Salford chess expert launches club in bid to make game more accessible for students

After struggling for over a year to find a place to play, a former Salford student has set up his own chess club to help fellow fans find their community.

Learning on the streets of India at the age of 17, Adnan Sabir set up his first chess club in his native country called ‘Indian Street Chess’.

Today he is ranked 2100, an impressive score, on the ELO rating scale and has nearly reached the level of FIDE Candidate Master (CM).

When he moved to Salford in 2022 he looked for opportunities to continue his passion. However, the university did not have a chess club of its own, and playing outside the university proved difficult to balance with his degree.

Adnan said: “Looking for a place to play I joined the University of Manchester’s chess club. I even played a tournament in Bolton and won it.”

“That got me thinking of setting up my own chess club here at Salford, just like I had done back home. It took me a year to set up everything and find enough people who were interested in meeting weekly. Now we have about 10-15 members and I even give tutorials for those interested in learning.”

Chess can be an expensive sport on a student’s budget, with good quality international boards being priced at around £39.83 pounds, funds are a major block in the club’s path. 

The club initially started with a 20-pound membership fee, out of which they got to keep only 5 pounds, the remaining 15 pounds going towards insurance.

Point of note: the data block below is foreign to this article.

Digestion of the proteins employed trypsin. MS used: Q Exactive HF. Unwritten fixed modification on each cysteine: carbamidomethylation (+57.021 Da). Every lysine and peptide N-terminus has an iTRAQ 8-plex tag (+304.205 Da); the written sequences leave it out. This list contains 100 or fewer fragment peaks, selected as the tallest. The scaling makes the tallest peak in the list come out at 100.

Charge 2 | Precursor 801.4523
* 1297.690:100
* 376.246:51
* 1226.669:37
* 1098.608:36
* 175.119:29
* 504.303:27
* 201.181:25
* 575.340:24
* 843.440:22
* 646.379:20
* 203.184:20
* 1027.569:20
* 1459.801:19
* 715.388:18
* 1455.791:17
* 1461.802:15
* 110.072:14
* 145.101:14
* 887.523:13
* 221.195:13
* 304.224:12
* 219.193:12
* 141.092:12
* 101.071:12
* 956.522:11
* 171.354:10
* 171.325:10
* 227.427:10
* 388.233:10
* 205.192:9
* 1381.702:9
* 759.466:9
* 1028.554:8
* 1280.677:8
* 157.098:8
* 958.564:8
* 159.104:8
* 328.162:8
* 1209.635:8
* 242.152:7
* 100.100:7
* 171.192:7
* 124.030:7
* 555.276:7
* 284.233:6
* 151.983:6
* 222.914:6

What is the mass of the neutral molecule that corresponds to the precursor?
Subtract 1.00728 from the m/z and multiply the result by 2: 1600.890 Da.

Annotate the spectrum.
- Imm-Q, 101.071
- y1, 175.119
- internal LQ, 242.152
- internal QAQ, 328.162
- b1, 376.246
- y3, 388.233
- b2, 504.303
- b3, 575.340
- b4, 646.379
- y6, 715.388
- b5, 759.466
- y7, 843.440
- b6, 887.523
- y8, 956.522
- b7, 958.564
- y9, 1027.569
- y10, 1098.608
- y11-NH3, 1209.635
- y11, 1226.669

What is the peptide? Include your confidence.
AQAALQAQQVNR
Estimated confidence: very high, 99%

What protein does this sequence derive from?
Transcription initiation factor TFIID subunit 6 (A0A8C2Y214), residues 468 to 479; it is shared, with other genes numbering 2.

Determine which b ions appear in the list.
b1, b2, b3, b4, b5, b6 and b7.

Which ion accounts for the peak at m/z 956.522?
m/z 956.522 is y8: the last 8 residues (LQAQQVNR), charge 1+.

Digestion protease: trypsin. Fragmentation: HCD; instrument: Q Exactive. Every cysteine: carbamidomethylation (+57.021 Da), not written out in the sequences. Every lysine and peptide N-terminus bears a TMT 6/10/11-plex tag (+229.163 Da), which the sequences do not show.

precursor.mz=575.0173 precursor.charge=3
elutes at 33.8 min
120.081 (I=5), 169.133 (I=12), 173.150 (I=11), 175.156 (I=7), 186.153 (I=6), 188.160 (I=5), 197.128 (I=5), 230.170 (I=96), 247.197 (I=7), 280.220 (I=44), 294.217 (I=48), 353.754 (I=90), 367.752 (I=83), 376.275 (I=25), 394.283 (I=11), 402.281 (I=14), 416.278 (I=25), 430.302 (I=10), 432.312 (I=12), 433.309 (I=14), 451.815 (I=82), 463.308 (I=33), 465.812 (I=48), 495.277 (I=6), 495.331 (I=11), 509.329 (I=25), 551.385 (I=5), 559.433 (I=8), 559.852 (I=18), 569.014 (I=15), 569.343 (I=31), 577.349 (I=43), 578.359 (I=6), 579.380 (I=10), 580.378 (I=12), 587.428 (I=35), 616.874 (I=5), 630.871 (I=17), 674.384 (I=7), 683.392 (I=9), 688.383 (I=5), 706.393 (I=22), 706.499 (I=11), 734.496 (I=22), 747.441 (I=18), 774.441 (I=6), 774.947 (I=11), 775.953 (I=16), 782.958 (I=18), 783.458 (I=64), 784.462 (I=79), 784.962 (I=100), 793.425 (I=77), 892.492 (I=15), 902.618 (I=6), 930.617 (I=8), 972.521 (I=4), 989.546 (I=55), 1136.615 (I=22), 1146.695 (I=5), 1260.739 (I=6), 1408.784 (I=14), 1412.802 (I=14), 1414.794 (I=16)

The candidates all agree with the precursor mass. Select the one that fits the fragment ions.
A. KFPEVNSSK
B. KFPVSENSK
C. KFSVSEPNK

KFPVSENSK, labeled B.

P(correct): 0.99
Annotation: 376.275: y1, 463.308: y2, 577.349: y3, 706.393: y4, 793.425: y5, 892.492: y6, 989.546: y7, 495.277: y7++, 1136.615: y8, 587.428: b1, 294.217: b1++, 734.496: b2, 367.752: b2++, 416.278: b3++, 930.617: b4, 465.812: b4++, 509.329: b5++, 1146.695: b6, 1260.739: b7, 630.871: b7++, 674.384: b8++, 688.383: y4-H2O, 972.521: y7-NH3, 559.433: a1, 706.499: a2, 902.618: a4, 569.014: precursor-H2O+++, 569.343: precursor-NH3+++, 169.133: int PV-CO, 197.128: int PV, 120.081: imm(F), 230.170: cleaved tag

“Its very difficult to manage without sufficient funds as international chess boards cost a lot,” he added. “So we increased membership to 45 pounds a year. Which is still not expensive compared to private clubs, but we do understand it can be a struggle on a student’s budget.”

“What I realised is that people in Salford weren’t that active when it came to competing. For them, chess was just a hobby to pass time. What I am trying to boost is to compete more. Chess is like a gym for the brain, the harder you exercise the better,” he said.

The University of Salford chess club is currently in the process of organising tournaments with the Manchester Metropolitan University. The club meets every Tuesday evening from five to seven.

One thought on “Salford chess expert launches club in bid to make game more accessible for students”

  1. I heard a lot about chess, and I have never played it. It is a game for everyone. I am really interested in being a member. Chess increase the IQ.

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